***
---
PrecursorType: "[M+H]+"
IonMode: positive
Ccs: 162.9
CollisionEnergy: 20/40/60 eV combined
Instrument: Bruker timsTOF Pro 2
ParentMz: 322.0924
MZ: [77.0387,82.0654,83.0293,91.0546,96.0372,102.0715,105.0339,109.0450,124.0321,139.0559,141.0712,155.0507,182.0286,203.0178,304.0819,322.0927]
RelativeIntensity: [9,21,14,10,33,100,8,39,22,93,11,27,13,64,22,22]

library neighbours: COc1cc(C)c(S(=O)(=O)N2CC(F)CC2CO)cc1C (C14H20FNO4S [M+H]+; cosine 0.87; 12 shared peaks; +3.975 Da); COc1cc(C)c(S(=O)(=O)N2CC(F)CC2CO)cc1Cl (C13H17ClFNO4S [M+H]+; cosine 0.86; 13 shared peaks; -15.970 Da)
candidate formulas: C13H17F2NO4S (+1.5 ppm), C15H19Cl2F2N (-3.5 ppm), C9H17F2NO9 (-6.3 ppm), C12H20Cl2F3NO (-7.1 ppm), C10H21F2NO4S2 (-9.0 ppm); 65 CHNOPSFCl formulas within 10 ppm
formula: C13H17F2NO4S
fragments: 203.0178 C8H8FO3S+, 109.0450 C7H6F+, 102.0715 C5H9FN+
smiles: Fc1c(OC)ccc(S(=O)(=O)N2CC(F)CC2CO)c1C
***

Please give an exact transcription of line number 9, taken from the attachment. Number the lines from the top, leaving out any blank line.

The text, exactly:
RelativeIntensity: [9,21,14,10,33,100,8,39,22,93,11,27,13,64,22,22]